When Pete Davidson avoids wearing stage makeup on Saturday Night Live, it's a decision that I respect, but it concerns me.

Davidson has always rocked a sultry, exhausted, baggy-eyed look, but lately things seem to have spiraled out of control.


Whenever Davidson goes notably absent from SNL, he'll reappear with jokes about getting lost inside Stranger Things' Upside Down. He'll then emerge in his usual spot as a guest on Weekend Update alongside Colin Jost (who appears to be glowing with health in comparison, perhaps because he's married to a tree).

Throughout it all, I can never stop thinking about the sheer size and scope of the vast plum-colored shadows that surround Davidson's eyes. Like black holes or those doorways to the Upside Down, they almost resemble portals to other worlds.

Let's be clear: I'm a fan of Pete Davidson's appearance (against the majority of my better judgment). You have to admit that there's something to the super-tall, bleach-blonde, white-toothed, tattooed, I'm-clinging-to-life-by-the-smallest-thread aesthetic that he so effortlessly displays.

Or there once was. Now, Pete appears to be seriously pushing the boundaries between heroin chic and vampire who's gone vegan to save the planet. Since seeing him on the show, I haven't been able to sleep because I can't stop thinking about how little he's probably slept in the past few weeks. If anything, all this has only made my Pete Davidson obsession worse.

Ariana Grande - pete davidson (Audio) www.youtube.com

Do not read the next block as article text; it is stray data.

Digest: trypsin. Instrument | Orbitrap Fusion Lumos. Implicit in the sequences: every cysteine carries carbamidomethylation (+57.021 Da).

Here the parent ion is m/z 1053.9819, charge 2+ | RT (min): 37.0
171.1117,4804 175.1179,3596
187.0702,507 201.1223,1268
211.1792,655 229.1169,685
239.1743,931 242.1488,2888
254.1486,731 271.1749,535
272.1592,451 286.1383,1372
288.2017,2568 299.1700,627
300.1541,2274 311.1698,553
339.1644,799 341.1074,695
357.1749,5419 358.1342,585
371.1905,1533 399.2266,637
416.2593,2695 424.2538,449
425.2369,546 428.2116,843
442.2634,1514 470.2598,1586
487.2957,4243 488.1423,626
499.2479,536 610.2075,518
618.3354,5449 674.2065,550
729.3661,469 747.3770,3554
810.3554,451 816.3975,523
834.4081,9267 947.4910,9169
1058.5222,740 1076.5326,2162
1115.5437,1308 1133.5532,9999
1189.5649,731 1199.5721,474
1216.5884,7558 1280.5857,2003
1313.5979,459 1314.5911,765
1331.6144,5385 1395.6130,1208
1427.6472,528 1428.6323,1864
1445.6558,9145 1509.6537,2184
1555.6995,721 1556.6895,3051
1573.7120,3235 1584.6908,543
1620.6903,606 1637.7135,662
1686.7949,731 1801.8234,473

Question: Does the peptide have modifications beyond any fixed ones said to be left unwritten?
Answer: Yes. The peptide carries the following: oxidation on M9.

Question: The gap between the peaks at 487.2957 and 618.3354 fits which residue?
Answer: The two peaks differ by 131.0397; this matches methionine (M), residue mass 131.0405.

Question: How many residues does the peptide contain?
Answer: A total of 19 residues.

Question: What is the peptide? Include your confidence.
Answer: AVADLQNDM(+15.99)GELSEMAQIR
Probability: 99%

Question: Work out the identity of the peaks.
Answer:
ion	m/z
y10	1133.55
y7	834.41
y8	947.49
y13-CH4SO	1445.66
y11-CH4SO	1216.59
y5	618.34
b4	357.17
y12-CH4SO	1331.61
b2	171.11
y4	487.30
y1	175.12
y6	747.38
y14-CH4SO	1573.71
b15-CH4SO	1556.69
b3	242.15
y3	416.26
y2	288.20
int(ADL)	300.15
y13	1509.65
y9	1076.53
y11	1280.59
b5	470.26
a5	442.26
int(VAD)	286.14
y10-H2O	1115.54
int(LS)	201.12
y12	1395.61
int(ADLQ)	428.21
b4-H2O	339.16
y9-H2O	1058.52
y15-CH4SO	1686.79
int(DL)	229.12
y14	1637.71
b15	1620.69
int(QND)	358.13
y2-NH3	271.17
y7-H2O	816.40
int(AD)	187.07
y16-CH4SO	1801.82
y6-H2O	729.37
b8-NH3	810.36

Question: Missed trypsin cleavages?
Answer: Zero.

Weekend Update: Pete Davidson on Sexually Transmitted Diseases - SNL www.youtube.com

Sometimes I do wonder why I and so many others are attracted to Pete Davidson and similarly bedraggled, frequently bedridden types. There's that old, mostly incorrect stereotype that argues that women are only drawn to bad boys, but even if that stereotype were true, Davidson isn't exactly a James Dean or Ted Bundy. So why do we (and by we I mean me, Ariana Grande, Kate Beckinsale, and probably you, if you've read this far) love him so much?

Pete Davidson scholarship is a growing field, so there are plenty of theories. It could be the BDE, but some thinkers propose that Davidson is so alluring simply because he seems like a genuinely nice guy. Perhaps all his frank openness about his disorders, illnesses, and marijuana addiction make him seem honest, like the kind of guy who wouldn't, say, assault women and then lie about it.

Context could also have something to do with it. Urban Dictionary defines the Pete Davidson Effect as "when women are influenced by their peers in determining if a man is attractive or not."

There's also the innate impulse I have to try to help him, an impulse that I've intellectually transcended but that still lurks in my subconscious, rearing up like a recurring dream. This is absolutely the same impulse that Bailey Gismert, the teenage girl played by Heidi Gardner who appeared later on Weekend Update, thinks she could probably "help the Joker." (Davidson even connected himself to the Joker while on Weekend Update, saying, "And by the way Colin, I don't know if you've seen The Joker, but I think you should start being way nicer to me.")

Weekend Update: Bailey Gismert on Fall 2019 Movies - SNLwww.youtube.com

And perhaps this impulse is connected to an even more misguided and more deeply buried belief that some of us have that says if we only find someone more messed up than we are, we will gain the empathy and understanding that we really should have given to ourselves all along.